Forget SUVs and tractor-trailers—the world’s livestock play a larger role in global warming than all of our planes, trains, and automobiles combined, according to a report from the Livestock, Environment and Development Initiative (LEAD), an organization that promotes “ecologically sustainable livestock production systems.” Between the deforestation that’s necessary to create grazing lands, the fossil fuels required to manufacture fertilizer for the crops that feed the world’s growing livestock population, and the gases released by animal manure (and yes, animal flatulence as well), livestock are responsible for 18 percent of greenhouse-gas emissions worldwide. The good news: There are ways to reduce these emissions, including more efficient feed production, improved soil conservation, and a better diet for all those gassy cows. Given that the global production of meat and milk is on track to double by 2050, livestock’s current environmental impact would need to be cut in half just to stay within the present level of damage to the global ecosystem.
—“Livestock’s Long Shadow,” Livestock, Environment and Development Initiative, H. Steinfeld et al.
Between 1960 and 2000, the employment rate for black men plunged from 90 percent to 76 percent; for “low-skilled” black men (defined as high-school dropouts), in particular, it fell from 89 percent to just 56 percent. Between 1980 and 2000, meanwhile, the incarceration rate for black men rose from just 1 percent to nearly 10 percent. A new study considers this shift in light of large-scale immigration, which may have crowded black men out of the labor market and made a shift to crime more appealing. The researchers found that as immigration increased the supply of workers at a particular education level, the employment rate for black men in that category declined, and the incarceration rate rose. From 1980 to 2000, the authors conclude, immigration accounted for roughly a third of the decline in the black employment rate, and about 10 percent of the increase in the incarceration rate for low-skilled African Americans.
—“Immigration and African-American Employment Opportunities,” George J. Borjas, Jeffrey Grogger, and Gordon H. Hanson, National Bureau of Economic Research
Does antismoking advertising work? Not if it’s funded by tobacco companies, argues a new study that examines three such ad campaigns. The authors found that, on average, each additional youth-targeted prevention ad that a young person saw was associated with a 3 percent stronger intention to smoke at some point in the future. Exposure to prevention ads targeted at parents, meanwhile—like the Philip Morris campaign urging parents to “Talk. They’ll Listen.”—made older teens less likely to perceive smoking as harmful, more likely to approve of smoking, and more likely to plan to smoke in the future. In these ads, the authors note, “no reason beyond simply being a teenager is offered” to explain why kids shouldn’t smoke, which dovetails with Philip Morris’s stated aim of delaying smoking, not preventing it.
—“Effect of Televised, Tobacco Company-Funded Smoking Prevention Advertising on Youth Smoking-Related Beliefs, Intentions, and Behavior,” Melanie Wakefield et al., American Journal of Public Health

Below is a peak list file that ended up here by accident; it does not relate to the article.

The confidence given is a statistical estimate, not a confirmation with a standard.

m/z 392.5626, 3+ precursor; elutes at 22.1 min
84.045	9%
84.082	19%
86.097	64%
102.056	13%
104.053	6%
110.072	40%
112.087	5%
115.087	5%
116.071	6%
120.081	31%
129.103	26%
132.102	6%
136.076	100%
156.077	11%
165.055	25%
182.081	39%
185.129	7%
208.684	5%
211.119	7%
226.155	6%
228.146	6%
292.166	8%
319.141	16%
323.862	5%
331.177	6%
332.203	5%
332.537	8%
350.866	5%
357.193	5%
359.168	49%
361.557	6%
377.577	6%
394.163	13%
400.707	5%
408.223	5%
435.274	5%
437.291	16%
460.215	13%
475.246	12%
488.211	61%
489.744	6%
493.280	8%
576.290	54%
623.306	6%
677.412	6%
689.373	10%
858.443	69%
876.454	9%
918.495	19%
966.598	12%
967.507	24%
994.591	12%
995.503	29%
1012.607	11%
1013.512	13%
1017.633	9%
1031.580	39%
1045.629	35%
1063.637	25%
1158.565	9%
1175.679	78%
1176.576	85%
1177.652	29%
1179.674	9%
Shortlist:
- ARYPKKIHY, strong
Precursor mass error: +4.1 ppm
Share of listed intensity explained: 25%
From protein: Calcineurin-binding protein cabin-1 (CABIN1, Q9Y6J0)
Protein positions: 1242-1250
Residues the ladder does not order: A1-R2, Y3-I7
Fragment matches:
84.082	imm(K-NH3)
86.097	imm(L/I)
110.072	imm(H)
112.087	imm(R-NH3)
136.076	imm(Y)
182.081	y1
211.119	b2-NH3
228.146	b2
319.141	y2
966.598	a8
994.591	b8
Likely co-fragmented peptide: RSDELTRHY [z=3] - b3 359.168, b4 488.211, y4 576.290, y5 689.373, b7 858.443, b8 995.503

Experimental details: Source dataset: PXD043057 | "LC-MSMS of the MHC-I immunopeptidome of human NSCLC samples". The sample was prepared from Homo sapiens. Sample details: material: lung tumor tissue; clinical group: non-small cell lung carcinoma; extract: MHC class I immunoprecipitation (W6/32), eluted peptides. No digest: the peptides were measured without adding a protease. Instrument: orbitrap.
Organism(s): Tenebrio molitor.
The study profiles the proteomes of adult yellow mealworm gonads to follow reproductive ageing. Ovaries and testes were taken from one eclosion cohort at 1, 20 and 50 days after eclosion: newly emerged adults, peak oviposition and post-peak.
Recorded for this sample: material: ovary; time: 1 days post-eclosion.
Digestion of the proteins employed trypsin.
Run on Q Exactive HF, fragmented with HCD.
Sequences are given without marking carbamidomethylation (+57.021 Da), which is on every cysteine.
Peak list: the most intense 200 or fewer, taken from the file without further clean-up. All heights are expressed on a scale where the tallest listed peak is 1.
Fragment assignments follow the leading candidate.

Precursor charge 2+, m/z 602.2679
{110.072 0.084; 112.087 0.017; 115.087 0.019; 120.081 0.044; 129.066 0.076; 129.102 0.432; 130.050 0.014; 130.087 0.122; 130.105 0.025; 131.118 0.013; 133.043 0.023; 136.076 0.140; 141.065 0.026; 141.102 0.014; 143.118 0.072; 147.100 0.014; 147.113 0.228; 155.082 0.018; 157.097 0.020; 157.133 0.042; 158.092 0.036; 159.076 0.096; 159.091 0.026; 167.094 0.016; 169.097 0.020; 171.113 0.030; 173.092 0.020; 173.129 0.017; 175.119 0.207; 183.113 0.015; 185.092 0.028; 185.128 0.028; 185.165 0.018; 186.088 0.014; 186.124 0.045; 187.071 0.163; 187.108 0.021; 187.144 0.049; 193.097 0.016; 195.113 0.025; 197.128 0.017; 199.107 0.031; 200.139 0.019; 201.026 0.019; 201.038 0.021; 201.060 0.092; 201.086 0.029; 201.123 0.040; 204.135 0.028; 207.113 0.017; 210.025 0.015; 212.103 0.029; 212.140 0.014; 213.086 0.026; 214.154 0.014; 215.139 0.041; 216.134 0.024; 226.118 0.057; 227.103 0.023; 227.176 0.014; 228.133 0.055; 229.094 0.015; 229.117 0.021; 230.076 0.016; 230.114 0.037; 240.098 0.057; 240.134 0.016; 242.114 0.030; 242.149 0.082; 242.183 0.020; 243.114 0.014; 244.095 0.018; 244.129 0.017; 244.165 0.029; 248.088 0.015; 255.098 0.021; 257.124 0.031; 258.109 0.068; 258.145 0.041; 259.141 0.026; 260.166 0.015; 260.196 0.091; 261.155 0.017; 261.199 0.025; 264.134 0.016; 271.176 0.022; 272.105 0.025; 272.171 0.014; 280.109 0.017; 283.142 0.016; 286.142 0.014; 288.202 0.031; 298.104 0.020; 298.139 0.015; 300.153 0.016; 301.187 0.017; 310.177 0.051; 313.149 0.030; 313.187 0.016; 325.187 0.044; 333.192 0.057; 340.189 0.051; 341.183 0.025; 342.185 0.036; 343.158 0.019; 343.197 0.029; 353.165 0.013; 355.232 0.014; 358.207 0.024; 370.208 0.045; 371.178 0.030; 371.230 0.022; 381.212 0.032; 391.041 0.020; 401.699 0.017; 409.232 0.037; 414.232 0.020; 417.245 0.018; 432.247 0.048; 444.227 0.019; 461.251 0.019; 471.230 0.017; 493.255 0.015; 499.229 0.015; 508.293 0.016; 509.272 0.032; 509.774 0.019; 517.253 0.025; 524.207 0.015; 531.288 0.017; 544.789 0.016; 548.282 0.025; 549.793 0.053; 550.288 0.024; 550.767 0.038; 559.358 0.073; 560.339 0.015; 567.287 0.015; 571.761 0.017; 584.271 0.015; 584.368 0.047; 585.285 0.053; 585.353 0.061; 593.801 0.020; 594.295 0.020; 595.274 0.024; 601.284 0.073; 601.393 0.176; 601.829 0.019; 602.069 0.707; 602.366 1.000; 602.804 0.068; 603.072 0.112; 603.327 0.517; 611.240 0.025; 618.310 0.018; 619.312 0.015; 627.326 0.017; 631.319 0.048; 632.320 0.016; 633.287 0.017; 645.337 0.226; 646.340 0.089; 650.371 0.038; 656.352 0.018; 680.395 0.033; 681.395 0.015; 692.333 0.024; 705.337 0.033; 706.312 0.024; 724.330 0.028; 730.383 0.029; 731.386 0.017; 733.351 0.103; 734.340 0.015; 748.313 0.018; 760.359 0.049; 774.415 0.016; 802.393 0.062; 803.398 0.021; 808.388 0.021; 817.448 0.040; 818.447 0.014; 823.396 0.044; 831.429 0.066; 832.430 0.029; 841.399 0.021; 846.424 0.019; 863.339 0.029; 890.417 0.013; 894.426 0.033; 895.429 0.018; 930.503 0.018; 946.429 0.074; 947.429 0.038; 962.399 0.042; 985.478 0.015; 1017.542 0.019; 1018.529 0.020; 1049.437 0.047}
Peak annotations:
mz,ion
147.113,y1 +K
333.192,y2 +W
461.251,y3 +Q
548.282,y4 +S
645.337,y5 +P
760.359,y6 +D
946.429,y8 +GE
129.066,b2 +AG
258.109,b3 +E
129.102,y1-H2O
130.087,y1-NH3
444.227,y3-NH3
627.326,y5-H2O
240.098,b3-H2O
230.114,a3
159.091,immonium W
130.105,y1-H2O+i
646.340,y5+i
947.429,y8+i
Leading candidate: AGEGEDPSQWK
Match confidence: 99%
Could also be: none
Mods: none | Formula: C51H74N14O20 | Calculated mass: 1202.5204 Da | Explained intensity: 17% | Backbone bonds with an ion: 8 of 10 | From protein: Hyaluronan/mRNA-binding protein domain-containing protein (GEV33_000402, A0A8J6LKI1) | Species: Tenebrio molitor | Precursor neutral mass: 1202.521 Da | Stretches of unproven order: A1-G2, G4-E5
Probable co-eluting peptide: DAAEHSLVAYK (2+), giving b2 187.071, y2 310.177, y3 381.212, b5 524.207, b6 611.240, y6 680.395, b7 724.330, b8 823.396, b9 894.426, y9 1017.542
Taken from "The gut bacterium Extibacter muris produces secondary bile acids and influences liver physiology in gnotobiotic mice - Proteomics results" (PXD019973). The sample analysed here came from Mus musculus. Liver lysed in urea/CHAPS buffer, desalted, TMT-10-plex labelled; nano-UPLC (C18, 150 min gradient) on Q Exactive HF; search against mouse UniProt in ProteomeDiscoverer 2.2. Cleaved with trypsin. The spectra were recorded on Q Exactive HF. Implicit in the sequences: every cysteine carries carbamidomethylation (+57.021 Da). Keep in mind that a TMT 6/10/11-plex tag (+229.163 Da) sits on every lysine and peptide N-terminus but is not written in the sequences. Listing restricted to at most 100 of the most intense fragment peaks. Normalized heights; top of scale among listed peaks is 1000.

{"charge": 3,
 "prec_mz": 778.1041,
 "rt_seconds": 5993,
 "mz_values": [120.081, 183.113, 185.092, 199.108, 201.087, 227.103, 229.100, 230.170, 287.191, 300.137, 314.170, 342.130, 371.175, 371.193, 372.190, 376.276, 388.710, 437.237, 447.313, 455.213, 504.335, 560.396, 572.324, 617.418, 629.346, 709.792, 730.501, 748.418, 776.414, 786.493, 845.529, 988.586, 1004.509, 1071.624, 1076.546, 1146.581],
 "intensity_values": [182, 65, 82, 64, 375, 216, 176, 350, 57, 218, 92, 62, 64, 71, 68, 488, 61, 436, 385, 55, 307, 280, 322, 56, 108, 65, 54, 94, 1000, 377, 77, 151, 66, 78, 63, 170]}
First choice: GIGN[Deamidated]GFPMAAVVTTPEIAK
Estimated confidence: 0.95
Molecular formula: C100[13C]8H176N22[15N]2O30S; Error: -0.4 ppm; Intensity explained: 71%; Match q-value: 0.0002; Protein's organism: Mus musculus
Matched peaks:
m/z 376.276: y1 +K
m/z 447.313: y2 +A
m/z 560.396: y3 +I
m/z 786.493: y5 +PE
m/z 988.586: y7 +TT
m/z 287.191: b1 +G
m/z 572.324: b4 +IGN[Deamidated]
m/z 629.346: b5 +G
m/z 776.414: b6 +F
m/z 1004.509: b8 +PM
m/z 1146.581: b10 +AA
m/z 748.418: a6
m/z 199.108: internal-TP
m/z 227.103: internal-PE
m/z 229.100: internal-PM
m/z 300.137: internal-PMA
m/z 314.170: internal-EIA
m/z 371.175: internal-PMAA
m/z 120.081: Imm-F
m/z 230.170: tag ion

The divorce rate in America peaked thirty years ago and has declined slightly since—but not for everyone, a study by a sociologist at the University of Maryland points out. A woman’s likelihood of divorcing within ten years of her first marriage rose irrespective of her level of education until the mid-1970s. But after that, divorce rates diverged. Twenty-nine percent of women with a four-year college degree who married between 1975 and 1979 divorced within a decade; among college-educated women who married between 1990 and 1994, the within-ten-years divorce rate had fallen to 16.5 percent. Among women with only a high-school diploma, however, the divorce rate remained roughly constant over the same period, and it rose among women without a high-school diploma. This divorce divide, the author suggests, might be both a consequence and a cause of America’s growing economic inequality. Economic disadvantages can make divorce more likely, and divorce in turn creates further personal and financial difficulties for parents and children alike, which threaten to “perpetuate inequality across generations.”
—“Trends in Marital Dissolution by Women’s Education in the United States,” Steven P. Martin, Demographic Research
The list of consumer goods that Americans claim they can’t live without just keeps getting longer, according to a new survey from the Pew Research Center, which tracks the percentage of Americans who rated various items as “necessities” in 1996 versus 2006. Some of the newly necessary products on the ‘06 list weren’t even on the radar a decade before—high-speed Internet access, for instance, which 29 percent of respondents now can’t live without. But other items that made a leap toward widespread indispensability have been on the market for years or decades—dishwashers, for example, as well as microwaves, clothes dryers, and cable television. Manufacturers and advertisers can rest assured that once we start needing something, we never stop: The report notes that across the products surveyed, “wherever there has been a significant change ... in the public’s judgment about these items, it’s always been in the direction of necessity.”
—“Luxury or Necessity?” Pew Research Center